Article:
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. Last Updated: 07/27/2016

One Fun Wedding, One Hopeless Spectacle

Bright lights! Kicking heels! Soaring voices! Clothes to kill! Obviously the enigmatic Russian soul is ready for a rest. This season it is show time in Moscow.


It started with a splash in September when Boris Milgram unveiled a sweeping production of "As a Lamb." Immediately afterward came Vladimir Mashkov's high-profile, high-cost rendition of "The Threepenny Opera." Since then there have been more spectacles, entertainments and song-and-dance shows than this town might have seen since the 1920s.


Now, as the theatrical year turns down the final stretch, two more shows have slipped into place as if they were bookends made especially to lend the season symmetry.


At the Lenkom Theater, Mark Zakharov has plugged his trademark sonic booms, obligatory bursts of fire and ever-scurrying actors into Fyodor Dostoyevsky's novella, "The Gambler," under the title of "Barbarian and Heretic." At, of all places, the classy affiliate of the venerable Maly Theater, directors Vitaly Solomin and Alexander Chetvyorkin have turned out a visually stunning, if overly long, musical based on Alexander Sukhovo-Kobylin's 19th-century black comedy, "Krechinsky's Wedding."


To ape the Roman emperors, who also watched a lot of spectacles and were the most peevish critics of their day, I give a plunging thumbs down to "Barbarian" and a qualified, although admiring, thumbs up to "Krechinsky's Wedding."


I wonder if I have ever seen anything as surprising as a Maly Theater actress trotting nimbly to the edge of the stage in her fluffy white undergarments, and promptly dropping down into a split. I might have been less amazed by a striptease in the Vatican, or a Mark Zakharov show that doesn't challenge the eardrums.


But the real surprise of "Krechinsky's Wedding" is its easy mix of flamboyance and depth, tightly bound by quality. Coming at one of the most conservative venues in town, that is no mean trick.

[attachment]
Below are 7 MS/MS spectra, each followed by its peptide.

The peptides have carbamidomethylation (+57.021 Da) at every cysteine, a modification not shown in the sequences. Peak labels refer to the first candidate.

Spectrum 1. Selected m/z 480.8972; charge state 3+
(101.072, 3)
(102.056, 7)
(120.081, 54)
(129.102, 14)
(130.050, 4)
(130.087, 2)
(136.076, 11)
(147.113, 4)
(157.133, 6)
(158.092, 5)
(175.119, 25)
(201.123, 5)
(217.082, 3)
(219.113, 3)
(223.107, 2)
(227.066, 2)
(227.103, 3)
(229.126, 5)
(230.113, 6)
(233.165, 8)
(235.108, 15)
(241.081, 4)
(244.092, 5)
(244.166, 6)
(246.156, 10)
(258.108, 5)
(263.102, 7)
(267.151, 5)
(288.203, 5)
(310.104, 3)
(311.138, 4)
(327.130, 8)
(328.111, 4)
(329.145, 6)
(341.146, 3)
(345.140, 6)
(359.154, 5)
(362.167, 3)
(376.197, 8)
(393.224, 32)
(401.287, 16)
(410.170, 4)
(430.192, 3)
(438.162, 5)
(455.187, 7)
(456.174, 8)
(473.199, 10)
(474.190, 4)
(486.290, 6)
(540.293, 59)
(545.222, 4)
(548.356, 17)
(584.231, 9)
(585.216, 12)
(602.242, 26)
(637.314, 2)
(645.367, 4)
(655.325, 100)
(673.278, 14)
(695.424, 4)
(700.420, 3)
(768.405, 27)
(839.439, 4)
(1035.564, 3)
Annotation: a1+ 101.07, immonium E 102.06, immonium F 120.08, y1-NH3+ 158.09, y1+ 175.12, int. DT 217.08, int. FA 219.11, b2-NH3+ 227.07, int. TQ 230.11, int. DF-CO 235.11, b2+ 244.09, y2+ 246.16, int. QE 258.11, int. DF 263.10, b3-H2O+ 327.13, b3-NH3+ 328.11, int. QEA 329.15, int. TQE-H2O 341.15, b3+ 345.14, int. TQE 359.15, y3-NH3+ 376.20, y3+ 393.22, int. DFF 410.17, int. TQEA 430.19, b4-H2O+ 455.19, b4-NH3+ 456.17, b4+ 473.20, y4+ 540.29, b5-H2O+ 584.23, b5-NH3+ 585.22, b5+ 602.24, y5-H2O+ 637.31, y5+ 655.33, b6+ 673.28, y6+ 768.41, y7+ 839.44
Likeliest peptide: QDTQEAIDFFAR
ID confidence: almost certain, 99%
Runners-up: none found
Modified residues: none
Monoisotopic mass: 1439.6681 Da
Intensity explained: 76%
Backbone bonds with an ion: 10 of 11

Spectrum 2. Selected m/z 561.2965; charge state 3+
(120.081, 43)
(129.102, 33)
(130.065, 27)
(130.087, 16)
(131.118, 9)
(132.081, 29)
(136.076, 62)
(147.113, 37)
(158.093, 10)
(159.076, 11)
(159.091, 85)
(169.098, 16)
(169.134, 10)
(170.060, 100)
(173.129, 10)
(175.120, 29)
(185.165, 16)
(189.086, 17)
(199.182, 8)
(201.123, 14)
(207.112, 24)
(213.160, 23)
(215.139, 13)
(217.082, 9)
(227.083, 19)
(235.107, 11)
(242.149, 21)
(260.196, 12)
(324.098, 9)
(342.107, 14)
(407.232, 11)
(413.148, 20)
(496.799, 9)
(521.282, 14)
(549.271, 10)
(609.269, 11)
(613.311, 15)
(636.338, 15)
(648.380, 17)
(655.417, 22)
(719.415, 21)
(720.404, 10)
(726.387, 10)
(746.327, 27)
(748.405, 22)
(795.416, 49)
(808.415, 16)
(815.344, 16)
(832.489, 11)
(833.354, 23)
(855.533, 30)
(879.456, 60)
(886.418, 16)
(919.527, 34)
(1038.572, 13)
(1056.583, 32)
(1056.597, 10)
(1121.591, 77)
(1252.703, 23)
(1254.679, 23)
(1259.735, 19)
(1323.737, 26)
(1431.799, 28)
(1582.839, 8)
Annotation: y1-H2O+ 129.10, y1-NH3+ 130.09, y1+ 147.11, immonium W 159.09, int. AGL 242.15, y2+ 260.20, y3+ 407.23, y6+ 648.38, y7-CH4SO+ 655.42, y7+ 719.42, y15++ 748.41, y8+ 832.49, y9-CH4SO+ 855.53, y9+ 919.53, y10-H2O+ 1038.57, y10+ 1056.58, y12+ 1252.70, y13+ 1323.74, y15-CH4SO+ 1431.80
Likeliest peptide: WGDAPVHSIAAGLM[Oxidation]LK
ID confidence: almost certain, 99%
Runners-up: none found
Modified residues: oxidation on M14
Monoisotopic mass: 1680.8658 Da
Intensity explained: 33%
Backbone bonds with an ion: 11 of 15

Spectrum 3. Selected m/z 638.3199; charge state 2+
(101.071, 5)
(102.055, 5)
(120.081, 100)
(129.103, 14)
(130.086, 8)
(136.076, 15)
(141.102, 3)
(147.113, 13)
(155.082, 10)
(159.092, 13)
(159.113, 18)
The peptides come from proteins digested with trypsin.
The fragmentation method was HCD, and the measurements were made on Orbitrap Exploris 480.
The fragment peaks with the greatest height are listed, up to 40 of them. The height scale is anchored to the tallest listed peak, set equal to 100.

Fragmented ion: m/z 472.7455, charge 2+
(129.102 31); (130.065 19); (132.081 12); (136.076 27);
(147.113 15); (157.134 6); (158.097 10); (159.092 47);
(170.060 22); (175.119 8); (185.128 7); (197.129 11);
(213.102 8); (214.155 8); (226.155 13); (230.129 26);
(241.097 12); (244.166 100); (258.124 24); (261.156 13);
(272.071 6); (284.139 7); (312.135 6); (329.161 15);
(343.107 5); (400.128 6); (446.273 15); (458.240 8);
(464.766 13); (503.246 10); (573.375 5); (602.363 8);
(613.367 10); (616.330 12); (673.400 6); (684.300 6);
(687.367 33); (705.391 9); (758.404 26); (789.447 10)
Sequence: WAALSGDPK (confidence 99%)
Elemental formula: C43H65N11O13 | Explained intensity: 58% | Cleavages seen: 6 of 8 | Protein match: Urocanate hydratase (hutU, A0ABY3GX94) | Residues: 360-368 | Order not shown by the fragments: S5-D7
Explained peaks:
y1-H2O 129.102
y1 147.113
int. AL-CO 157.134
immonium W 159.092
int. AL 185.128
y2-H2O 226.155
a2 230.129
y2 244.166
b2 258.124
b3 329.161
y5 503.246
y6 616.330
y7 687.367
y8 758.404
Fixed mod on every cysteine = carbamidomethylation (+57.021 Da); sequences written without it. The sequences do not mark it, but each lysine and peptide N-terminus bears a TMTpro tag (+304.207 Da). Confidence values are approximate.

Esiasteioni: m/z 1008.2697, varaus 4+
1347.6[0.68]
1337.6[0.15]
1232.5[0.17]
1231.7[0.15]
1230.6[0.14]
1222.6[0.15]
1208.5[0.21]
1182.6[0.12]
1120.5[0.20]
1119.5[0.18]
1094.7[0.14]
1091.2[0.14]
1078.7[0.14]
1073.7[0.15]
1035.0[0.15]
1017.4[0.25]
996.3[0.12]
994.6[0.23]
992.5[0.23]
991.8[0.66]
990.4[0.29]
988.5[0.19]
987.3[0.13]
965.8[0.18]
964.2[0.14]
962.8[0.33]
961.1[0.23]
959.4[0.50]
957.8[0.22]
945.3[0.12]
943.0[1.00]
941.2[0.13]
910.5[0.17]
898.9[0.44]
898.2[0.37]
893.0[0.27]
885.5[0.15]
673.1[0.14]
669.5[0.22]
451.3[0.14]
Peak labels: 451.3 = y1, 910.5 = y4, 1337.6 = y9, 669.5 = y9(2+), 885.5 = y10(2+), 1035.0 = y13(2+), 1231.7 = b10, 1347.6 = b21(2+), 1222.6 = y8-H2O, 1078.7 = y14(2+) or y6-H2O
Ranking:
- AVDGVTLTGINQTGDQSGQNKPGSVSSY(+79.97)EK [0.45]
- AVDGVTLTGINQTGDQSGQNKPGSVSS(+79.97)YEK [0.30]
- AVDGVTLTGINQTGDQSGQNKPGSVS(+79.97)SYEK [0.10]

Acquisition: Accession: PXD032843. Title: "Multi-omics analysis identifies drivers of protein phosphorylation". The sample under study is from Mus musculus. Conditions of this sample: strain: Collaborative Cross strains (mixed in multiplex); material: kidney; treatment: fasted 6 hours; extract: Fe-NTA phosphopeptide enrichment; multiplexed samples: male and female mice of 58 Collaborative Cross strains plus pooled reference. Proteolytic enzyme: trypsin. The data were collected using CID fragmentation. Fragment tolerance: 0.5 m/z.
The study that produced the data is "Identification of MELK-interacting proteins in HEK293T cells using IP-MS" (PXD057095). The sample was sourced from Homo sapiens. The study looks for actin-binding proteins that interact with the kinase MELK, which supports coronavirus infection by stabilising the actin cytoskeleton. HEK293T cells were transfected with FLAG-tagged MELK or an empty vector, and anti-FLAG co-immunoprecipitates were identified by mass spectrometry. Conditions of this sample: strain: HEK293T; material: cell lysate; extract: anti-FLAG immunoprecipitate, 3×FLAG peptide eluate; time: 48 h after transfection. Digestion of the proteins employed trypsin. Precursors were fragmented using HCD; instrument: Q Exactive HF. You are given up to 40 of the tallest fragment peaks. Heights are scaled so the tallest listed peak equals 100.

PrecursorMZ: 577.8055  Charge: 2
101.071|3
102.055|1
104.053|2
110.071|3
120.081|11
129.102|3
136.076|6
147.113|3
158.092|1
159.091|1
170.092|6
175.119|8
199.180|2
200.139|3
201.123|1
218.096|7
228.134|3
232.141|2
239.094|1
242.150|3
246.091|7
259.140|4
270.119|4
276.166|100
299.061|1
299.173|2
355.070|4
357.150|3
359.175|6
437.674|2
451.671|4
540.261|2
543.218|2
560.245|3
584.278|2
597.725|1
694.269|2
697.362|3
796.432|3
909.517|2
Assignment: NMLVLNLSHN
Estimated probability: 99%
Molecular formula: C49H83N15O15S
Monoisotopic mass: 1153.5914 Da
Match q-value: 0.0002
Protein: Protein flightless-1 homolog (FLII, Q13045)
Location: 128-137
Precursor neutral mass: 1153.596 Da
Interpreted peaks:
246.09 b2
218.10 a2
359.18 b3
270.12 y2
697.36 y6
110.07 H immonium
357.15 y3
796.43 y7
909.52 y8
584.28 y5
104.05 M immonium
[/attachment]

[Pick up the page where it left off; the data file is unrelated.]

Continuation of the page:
There are whispers that the Maly's top brass -- more comfortable with revivals of costume classics -- remains skeptical. One musical at the Maly two years ago was shut down before it opened. "Krechinsky's Wedding" has been in preparation for two years, and a surprise open dress rehearsal last week was said to be arranged in part to muster public support.


If so, I'm happy to say this is what real theater is about: taking chances and doing it with vision and talent.


The story, presented in a libretto by Kim Ryzhov with music by Alexander Kolker, tells of a card sharp, Krechinsky (Solomin), out to cover his debts by marrying the romantic innocent, Lidochka (Lyudmila Titova). She is wholeheartedly encouraged by her squeaky, frivolous Aunt Atuyeva (Tatyana Pankova), and opposed by her cautious and wealthy father, Muromsky (Alexander Potapov), until he is overwhelmed by his daughter's tears and Krechinsky's made-to-order charm.


But Krechinsky's debts come due earlier than expected and, with the wedding still in the balance, he enlists his grimy sidekick Rasplyuyev (Vasily Bochkaryov) in a secret scheme to cheat a money lender of 40,000 rubles. The idea is to offer Lidochka's diamond pin as collateral, but replace it at the last minute with an identical glass copy. Lidochka knows nothing about it although, when she finds out, she sets aside her horror to save her intended from prison. Thus the appellation as a comedy.